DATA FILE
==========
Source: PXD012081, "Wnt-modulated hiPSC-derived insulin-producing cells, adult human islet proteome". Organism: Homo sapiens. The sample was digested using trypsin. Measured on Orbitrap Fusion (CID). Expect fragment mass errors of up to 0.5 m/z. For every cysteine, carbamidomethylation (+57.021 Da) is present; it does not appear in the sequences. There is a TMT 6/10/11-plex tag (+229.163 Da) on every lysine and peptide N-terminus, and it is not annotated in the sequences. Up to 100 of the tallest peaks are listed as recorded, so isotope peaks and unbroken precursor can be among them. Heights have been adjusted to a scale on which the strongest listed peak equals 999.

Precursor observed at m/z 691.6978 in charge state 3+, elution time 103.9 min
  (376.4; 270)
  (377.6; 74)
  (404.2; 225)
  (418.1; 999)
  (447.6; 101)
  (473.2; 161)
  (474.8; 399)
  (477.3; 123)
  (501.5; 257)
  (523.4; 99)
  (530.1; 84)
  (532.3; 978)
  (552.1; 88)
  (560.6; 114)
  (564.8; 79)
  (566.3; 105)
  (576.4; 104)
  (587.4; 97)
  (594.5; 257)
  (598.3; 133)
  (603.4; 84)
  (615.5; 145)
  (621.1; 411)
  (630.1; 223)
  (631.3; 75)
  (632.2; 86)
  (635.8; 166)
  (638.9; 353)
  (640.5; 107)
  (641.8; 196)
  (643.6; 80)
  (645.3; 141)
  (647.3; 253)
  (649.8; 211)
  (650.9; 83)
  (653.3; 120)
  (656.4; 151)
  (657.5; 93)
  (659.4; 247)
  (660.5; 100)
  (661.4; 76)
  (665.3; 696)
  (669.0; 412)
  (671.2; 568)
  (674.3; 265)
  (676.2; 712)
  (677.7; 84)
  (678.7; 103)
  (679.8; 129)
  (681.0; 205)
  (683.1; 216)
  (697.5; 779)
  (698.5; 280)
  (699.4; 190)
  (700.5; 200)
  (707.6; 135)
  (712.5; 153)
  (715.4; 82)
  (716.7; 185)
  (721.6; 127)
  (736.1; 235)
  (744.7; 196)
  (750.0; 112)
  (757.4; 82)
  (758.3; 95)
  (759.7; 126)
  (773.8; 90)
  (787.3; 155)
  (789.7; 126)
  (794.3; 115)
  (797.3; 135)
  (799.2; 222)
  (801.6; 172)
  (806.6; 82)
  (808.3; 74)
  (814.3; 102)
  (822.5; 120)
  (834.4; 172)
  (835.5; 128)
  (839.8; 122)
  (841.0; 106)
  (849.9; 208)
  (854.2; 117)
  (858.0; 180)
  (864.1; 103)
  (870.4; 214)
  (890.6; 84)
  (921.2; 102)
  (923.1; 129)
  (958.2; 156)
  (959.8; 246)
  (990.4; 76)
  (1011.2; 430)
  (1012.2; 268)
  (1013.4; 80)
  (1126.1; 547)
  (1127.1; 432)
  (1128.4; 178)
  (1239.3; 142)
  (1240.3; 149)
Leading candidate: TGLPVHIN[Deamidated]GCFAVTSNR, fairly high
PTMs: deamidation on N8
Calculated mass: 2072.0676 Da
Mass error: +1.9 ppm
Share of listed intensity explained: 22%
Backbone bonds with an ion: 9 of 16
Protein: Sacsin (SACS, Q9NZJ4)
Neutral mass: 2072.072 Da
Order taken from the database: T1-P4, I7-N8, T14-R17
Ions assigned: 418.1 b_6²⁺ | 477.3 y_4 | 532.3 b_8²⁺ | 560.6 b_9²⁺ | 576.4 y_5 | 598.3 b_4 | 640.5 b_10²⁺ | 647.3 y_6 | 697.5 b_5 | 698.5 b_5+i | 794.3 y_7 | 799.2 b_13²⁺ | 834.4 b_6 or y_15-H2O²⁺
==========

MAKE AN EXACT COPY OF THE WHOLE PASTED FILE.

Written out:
Source: PXD012081, "Wnt-modulated hiPSC-derived insulin-producing cells, adult human islet proteome". Organism: Homo sapiens. The sample was digested using trypsin. Measured on Orbitrap Fusion (CID). Expect fragment mass errors of up to 0.5 m/z. For every cysteine, carbamidomethylation (+57.021 Da) is present; it does not appear in the sequences. There is a TMT 6/10/11-plex tag (+229.163 Da) on every lysine and peptide N-terminus, and it is not annotated in the sequences. Up to 100 of the tallest peaks are listed as recorded, so isotope peaks and unbroken precursor can be among them. Heights have been adjusted to a scale on which the strongest listed peak equals 999.

Precursor observed at m/z 691.6978 in charge state 3+, elution time 103.9 min
  (376.4; 270)
  (377.6; 74)
  (404.2; 225)
  (418.1; 999)
  (447.6; 101)
  (473.2; 161)
  (474.8; 399)
  (477.3; 123)
  (501.5; 257)
  (523.4; 99)
  (530.1; 84)
  (532.3; 978)
  (552.1; 88)
  (560.6; 114)
  (564.8; 79)
  (566.3; 105)
  (576.4; 104)
  (587.4; 97)
  (594.5; 257)
  (598.3; 133)
  (603.4; 84)
  (615.5; 145)
  (621.1; 411)
  (630.1; 223)
  (631.3; 75)
  (632.2; 86)
  (635.8; 166)
  (638.9; 353)
  (640.5; 107)
  (641.8; 196)
  (643.6; 80)
  (645.3; 141)
  (647.3; 253)
  (649.8; 211)
  (650.9; 83)
  (653.3; 120)
  (656.4; 151)
  (657.5; 93)
  (659.4; 247)
  (660.5; 100)
  (661.4; 76)
  (665.3; 696)
  (669.0; 412)
  (671.2; 568)
  (674.3; 265)
  (676.2; 712)
  (677.7; 84)
  (678.7; 103)
  (679.8; 129)
  (681.0; 205)
  (683.1; 216)
  (697.5; 779)
  (698.5; 280)
  (699.4; 190)
  (700.5; 200)
  (707.6; 135)
  (712.5; 153)
  (715.4; 82)
  (716.7; 185)
  (721.6; 127)
  (736.1; 235)
  (744.7; 196)
  (750.0; 112)
  (757.4; 82)
  (758.3; 95)
  (759.7; 126)
  (773.8; 90)
  (787.3; 155)
  (789.7; 126)
  (794.3; 115)
  (797.3; 135)
  (799.2; 222)
  (801.6; 172)
  (806.6; 82)
  (808.3; 74)
  (814.3; 102)
  (822.5; 120)
  (834.4; 172)
  (835.5; 128)
  (839.8; 122)
  (841.0; 106)
  (849.9; 208)
  (854.2; 117)
  (858.0; 180)
  (864.1; 103)
  (870.4; 214)
  (890.6; 84)
  (921.2; 102)
  (923.1; 129)
  (958.2; 156)
  (959.8; 246)
  (990.4; 76)
  (1011.2; 430)
  (1012.2; 268)
  (1013.4; 80)
  (1126.1; 547)
  (1127.1; 432)
  (1128.4; 178)
  (1239.3; 142)
  (1240.3; 149)
Leading candidate: TGLPVHIN[Deamidated]GCFAVTSNR, fairly high
PTMs: deamidation on N8
Calculated mass: 2072.0676 Da
Mass error: +1.9 ppm
Share of listed intensity explained: 22%
Backbone bonds with an ion: 9 of 16
Protein: Sacsin (SACS, Q9NZJ4)
Neutral mass: 2072.072 Da
Order taken from the database: T1-P4, I7-N8, T14-R17
Ions assigned: 418.1 b_6²⁺ | 477.3 y_4 | 532.3 b_8²⁺ | 560.6 b_9²⁺ | 576.4 y_5 | 598.3 b_4 | 640.5 b_10²⁺ | 647.3 y_6 | 697.5 b_5 | 698.5 b_5+i | 794.3 y_7 | 799.2 b_13²⁺ | 834.4 b_6 or y_15-H2O²⁺